the money coming to ne for royaitien’’ |
A Cosning Terror,
what's gotie wrong?
Why are you going dows bere?
Santos 1003--“Che a puncture, sir!
One o' them ‘ere wireless telegrams, 1
expect, gate slap through my halloon”
—New York Commercial Advertise:
The Plaginrist.
"Oh, Mr. Writernuch, is everything
you write original with you? asked
the giddy young thing of the literary
“I'm afraid not” replied the 1. 1;
“every word 1 use may be found in
the dletionary."~ Cincinnati Comer.
etal Tribune.
A ANA po
A Grave Hesponsibility,
Do you think the kitg will recov
“Yes” answered one of the royal
physicians, “we fool na farther anpre
hepsions converning lids majesty. What
we desire ta do now ix to Keep sone
of the people who expected to ba #0:
¢islly proaninent at the coronation fans
dying of disappointment”
One Definition of It.
“What do you venslder domesticity in
“It Is the trait of wanting to stay
home when his wife wanis him te go
out with her”
“And what is domesticity In wom.
“That is the trait of beng willing
to stay home when her husband wants
to. go out without her” —Chicage
A Reaponstble Position,
“So you bave dismissed your stents.
“Yes,” answered Sevatoer Sorghum,
“Wasn't he goournte®”
“Yes: that was the troabls 1
haven't had ao good stenographer lo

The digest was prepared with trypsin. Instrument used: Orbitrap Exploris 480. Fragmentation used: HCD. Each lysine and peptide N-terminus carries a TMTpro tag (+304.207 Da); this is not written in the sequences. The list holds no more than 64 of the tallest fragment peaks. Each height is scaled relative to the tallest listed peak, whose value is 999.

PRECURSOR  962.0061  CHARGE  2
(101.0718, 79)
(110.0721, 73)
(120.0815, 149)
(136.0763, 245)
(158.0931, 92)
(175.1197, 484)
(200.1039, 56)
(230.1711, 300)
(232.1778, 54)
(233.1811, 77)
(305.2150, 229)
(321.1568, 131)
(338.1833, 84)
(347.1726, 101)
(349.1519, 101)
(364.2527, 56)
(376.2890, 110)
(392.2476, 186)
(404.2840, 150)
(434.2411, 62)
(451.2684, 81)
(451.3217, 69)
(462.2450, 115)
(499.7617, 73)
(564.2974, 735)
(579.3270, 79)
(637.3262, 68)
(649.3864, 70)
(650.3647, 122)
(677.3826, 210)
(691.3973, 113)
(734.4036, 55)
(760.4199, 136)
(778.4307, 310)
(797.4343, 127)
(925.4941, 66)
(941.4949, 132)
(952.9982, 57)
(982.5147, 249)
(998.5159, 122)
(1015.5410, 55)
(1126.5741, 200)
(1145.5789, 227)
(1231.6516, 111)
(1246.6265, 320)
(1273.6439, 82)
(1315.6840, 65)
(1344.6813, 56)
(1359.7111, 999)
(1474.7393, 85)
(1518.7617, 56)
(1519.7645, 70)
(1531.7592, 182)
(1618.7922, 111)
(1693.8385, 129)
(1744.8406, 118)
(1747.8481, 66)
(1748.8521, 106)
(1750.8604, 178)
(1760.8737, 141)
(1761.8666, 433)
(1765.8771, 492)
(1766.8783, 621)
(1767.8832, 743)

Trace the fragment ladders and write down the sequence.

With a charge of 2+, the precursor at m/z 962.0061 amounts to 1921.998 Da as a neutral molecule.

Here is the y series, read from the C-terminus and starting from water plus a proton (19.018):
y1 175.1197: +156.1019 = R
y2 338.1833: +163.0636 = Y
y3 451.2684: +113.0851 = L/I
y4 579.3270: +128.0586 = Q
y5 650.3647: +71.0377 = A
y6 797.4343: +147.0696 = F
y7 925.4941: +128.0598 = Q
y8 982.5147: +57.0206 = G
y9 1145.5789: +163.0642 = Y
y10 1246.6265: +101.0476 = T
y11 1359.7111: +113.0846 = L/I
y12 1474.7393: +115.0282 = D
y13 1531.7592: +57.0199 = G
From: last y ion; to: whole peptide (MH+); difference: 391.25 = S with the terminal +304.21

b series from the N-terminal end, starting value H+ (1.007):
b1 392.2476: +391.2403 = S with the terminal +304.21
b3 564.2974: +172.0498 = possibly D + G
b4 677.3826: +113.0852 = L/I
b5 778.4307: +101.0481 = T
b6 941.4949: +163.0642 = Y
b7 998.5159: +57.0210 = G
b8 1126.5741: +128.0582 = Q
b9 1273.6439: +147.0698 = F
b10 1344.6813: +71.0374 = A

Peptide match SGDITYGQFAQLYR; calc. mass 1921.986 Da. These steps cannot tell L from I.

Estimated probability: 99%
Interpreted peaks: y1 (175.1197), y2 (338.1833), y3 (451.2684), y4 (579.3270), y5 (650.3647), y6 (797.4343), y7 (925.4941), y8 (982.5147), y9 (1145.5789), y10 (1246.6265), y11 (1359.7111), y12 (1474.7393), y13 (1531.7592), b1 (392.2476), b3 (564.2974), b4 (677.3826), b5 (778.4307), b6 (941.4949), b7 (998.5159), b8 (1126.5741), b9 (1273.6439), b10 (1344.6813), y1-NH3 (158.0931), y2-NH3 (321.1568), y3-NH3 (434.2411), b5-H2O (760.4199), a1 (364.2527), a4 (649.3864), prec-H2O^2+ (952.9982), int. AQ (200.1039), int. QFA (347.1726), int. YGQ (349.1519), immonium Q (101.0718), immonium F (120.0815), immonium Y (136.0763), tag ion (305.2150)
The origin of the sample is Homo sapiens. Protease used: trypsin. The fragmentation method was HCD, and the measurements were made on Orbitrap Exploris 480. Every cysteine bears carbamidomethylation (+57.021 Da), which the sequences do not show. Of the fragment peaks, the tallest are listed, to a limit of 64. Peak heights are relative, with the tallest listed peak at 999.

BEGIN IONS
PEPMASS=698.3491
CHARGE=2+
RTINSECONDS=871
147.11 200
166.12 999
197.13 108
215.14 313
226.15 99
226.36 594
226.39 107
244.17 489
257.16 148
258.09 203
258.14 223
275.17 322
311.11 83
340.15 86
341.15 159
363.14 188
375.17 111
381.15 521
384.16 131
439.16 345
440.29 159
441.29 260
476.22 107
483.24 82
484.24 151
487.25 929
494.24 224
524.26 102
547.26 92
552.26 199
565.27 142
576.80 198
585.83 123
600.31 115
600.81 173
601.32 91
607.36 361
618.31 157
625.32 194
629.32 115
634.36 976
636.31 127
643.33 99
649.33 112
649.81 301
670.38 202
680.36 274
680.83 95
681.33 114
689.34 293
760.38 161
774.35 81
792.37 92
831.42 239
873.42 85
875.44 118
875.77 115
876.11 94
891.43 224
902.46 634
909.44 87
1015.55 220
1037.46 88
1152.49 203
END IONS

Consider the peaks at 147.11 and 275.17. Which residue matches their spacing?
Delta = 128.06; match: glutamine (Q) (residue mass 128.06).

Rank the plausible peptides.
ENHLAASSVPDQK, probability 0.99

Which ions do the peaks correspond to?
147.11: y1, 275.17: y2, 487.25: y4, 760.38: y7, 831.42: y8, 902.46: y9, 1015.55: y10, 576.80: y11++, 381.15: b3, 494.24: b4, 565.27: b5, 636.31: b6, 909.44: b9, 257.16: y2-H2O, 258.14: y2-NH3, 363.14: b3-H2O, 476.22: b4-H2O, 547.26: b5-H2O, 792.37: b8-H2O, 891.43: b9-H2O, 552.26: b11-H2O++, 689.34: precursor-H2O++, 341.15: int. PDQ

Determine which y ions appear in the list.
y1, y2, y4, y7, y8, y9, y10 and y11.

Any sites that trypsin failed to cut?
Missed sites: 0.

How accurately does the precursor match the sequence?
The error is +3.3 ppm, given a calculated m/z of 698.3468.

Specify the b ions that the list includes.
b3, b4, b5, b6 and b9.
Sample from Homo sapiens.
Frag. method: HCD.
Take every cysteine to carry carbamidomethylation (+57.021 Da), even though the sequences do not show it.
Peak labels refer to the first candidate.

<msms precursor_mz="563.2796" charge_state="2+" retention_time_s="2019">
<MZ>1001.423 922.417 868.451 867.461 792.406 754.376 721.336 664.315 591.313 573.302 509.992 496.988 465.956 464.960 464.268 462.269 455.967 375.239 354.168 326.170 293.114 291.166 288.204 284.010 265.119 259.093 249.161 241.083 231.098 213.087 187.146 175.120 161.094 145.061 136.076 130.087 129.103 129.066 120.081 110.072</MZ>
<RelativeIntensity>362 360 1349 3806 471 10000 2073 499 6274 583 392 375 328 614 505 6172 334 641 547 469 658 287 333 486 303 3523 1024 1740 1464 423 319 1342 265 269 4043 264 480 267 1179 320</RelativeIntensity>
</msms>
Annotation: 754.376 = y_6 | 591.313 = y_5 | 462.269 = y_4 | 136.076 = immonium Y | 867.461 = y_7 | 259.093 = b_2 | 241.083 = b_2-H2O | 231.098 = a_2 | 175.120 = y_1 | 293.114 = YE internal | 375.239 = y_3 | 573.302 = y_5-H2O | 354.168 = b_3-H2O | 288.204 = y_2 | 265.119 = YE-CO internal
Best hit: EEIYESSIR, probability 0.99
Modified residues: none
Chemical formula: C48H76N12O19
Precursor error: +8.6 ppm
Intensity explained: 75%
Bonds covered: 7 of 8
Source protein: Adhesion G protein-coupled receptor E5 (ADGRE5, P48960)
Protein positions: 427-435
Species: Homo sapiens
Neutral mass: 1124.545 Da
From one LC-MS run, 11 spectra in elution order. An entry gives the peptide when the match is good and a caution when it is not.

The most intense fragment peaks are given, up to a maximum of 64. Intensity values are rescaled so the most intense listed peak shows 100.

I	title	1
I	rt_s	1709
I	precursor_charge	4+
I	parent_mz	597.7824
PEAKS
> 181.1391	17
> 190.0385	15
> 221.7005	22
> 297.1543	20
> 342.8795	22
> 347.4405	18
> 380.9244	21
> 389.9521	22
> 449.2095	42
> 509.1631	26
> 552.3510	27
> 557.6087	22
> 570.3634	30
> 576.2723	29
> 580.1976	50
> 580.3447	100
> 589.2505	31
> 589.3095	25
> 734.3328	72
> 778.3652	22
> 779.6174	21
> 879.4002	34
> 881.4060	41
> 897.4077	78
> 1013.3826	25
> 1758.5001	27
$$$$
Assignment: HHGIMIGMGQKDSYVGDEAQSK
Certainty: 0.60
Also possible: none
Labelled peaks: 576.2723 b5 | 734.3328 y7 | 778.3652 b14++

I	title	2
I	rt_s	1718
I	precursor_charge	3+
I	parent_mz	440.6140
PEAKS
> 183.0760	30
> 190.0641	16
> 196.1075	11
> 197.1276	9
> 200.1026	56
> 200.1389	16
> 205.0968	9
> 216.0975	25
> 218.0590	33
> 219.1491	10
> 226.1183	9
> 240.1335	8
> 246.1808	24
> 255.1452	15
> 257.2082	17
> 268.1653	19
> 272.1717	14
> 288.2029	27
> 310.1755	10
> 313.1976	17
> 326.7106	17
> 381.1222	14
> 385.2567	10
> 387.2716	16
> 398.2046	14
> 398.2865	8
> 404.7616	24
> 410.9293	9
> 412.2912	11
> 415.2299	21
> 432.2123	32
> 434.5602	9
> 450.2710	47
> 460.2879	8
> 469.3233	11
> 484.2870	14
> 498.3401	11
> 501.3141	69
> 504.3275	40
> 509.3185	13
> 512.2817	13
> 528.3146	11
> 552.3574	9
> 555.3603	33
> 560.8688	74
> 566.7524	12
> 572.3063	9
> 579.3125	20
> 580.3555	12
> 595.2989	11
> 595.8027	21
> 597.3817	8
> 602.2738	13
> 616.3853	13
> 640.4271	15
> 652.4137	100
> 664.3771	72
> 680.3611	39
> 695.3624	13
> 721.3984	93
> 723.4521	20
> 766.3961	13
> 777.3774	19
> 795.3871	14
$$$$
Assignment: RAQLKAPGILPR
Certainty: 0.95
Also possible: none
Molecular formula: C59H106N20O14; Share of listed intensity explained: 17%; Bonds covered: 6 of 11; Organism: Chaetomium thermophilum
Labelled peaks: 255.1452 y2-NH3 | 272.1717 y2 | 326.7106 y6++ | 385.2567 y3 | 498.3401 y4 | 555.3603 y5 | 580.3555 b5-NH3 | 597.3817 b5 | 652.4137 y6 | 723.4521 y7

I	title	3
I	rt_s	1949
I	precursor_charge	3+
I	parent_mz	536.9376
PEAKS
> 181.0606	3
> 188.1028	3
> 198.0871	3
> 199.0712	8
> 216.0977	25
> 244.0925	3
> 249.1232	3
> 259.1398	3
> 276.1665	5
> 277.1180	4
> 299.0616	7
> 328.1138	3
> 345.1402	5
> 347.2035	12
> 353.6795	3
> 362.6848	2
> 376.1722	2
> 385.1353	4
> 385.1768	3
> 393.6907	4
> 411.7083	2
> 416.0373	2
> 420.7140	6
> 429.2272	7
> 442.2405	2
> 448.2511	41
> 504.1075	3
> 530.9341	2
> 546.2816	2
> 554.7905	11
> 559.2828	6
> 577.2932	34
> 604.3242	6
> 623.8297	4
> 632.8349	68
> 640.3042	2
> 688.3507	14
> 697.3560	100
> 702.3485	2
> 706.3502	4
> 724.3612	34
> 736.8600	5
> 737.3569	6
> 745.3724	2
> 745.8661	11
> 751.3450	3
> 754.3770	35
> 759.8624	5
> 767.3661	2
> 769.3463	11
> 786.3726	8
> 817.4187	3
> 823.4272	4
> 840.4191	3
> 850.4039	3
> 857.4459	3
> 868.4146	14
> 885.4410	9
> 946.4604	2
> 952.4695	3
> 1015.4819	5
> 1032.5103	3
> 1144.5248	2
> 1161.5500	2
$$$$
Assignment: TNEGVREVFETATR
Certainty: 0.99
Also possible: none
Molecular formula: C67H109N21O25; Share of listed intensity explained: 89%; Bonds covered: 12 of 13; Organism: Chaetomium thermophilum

years. What 1 want is somebody wha
can throw in a few biz words en ls
own account for the sake of siyie with.
oul changing the weaning. Washing.
ton Star,
| How Indisa M 1
1 on Eastern Shove,
Lind ene by otis the iE Ihen anl
eR ofl Thier friiee 3a wr Tie art
legend and avd
dean Bend
A recent wale of land in “Indian.
town serose the Paromoks River
ww FRB sehr to Beta
YRBY Ing saperstition
in of the dwell
WV Bers ba road Tend i Rn Nye
HE to Ral Fy be fodned by another |
which leads nt
} Wools, gan
feptin of 3 plow
Mild seein to a
ARUN] observer only an ordingry toush
amd twigs, however is a small mound
ard benenth the mound le the wie.
ened bones of the Indian maiden. Wa.
bem, who died bre othe hand of her
borer, Waspassan, soni of Waspasson, |
the wrest hunter of the tribe of which
Westomotonies was quéen-the Waa.
lnonier, Who owned vast fracte af
} land from the Inding River southward {
and from the Pacomoke westward
: The spitors for the hand of Wabena,
it is sald were many, and Waspasean
the son of Waspaseon, the friend of |
Weatematonles was the abe to Whom
rhe heart of Wahermia hal gone forth:
fmt sr his heen the way of maidens
hath before and since the day of Wa
in publie her face was averted,
wed In oRBger she named Bis name”
"8% rhe wbeesd In the twilight
ww from an unseen bow plercsd
Falling, sho prneved a towiir,
i hire
RII Were
te wrtilere and
+ Rept by them and
R4 A
to thie day, and
i treretiy “Indian Heap” has been per.
Epstuated. That it je not Vkely 1 gh
i down is attested by the fact ihat in
tae record of Worcester County it Wa
named ax ote of the boundaries of a
Stet of Tad in fodiantown Tha Sea
PX Aen,
The Artful Dandelion,
On protective devices whether of
2 the anbinal, andl are tO be slserced
i the simplest of planta. Lond Ave
bary, in his exceedingly suggestive and
caarming address ot the annnal fmees
i Lg of the Belborne Boclety, drew atten
tion to seine of them, sud perhaps pone |
“& by Blin Was sede
Tig comity
wel out th
ino bend the
5 9s y Roi sn ag
ATHE Lew Gh The granand
a danded Dower is really a